Analytics is the science of producing insight from the patterns in complex data to make better decisions. It relies on statistics, predictive modeling and computer science.
Analytics is not a new concept for organizations. It has been a relevant topic for organizations since the mid-90s. Starting with sales and customer data, businesses applied analytics to their decision-making processes. Analytics is evolving with advances in machine learning. While analytics in the past focused on descriptive and diagnostic approaches, modern analytics is predictive and prescriptive.
What are the different types of analytics?
Analytics can be split into 4 categories. While automating descriptive analytics was possible since the early days of computing, machine learning and AI enable companies to automate issue diagnostic, outcome prediction and prescription of next actions.
- Descriptive Analytics (What happened?): Showing what is actually happening based on given data; often usually via dashboards and reporting tools.
- Diagnostic Analytics (Why did it happen?): Analyzing past performance to determine not only what happened, but why it happened.
- Predictive Analytics (What could happen?): Describing what scenarios are likely to occur, often in a predictive forecast.
- Prescriptive Analytics (What should we do?): Making suggestions about what should be done and their basis.
Descriptive analytics and visualizations
The most basic analytics is descriptive analytics, which answers the question of what happened in the past with a given data set. Almost every organization uses this type of analytics, which involves arithmetic operations, mean, median, max, percentage, etc. It gives organizations helpful insights about actions in the past, yet, causes of the problem may not be provided by descriptive analytics. That’s why data consultants don’t recommend companies to implement descriptive analytics only.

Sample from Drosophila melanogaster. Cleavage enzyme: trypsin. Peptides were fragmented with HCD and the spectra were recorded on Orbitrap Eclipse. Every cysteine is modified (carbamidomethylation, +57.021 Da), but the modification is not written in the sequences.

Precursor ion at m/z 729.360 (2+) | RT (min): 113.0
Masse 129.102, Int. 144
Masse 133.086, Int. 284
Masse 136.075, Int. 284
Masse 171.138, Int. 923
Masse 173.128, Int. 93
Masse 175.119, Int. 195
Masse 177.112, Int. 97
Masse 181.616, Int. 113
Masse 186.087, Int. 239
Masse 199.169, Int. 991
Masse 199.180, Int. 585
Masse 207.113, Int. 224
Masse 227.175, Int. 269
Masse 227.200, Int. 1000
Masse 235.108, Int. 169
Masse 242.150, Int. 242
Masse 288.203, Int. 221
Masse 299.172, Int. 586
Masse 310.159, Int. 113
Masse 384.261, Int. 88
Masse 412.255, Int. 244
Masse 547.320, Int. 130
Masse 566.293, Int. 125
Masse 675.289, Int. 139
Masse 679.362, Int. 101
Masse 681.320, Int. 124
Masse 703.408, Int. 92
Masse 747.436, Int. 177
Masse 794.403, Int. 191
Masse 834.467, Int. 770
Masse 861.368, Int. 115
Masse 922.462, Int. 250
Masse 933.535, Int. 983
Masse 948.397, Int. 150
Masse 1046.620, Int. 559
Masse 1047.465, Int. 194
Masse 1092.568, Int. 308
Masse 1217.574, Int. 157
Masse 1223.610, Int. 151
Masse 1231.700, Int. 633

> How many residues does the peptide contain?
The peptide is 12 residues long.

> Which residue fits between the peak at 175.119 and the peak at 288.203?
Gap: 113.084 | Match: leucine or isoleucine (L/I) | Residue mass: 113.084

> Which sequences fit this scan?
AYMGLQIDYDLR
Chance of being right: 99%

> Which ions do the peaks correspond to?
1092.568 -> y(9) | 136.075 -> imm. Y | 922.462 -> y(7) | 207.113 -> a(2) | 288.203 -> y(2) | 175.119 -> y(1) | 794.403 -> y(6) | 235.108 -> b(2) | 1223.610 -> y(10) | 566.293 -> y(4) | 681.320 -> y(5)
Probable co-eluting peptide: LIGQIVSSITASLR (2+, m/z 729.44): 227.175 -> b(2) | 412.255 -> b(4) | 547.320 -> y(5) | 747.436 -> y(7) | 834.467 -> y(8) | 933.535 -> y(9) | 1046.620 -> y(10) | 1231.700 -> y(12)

It provides answers about why something happened in the past. Companies that use diagnostic analytics are more likely to understand the causal relationships between actions that can be considered as a deep insight into the root causes of the events. It involves techniques of data discovery, data mining, and correlation while using statistical expressions such as probability, likelihoods and distribution of outcomes for the investigation.
At this stage, organizations get insights about possible results of their actions. Predictive analytics answers the question of what is going to happen in the future with data programming tools such as R, Phyton, IBM SPSS and RapidMiner. Predictive analytics provides and validates predictive models by using machine learning algorithms like random forests, learning, testing data. It expects the future will reflect a pattern similar to the precedent data. Organizations usually consult data scientists and machine learning experts to handle data for predictive analytics.
Analysts try to find out what action to take or how to take advantage of future opportunities with a given data set. Prescriptive analytics is not fail-proof, even though it uses advanced machine learning algorithms and business guidelines to analyze possible decisions and potential influences of those decisions. Success of prescribed analytics is highly dependent on how well your model includes external data besides your organization’s internal data set.
For more info on analytics, feel free to read our comprehensive article on analytics.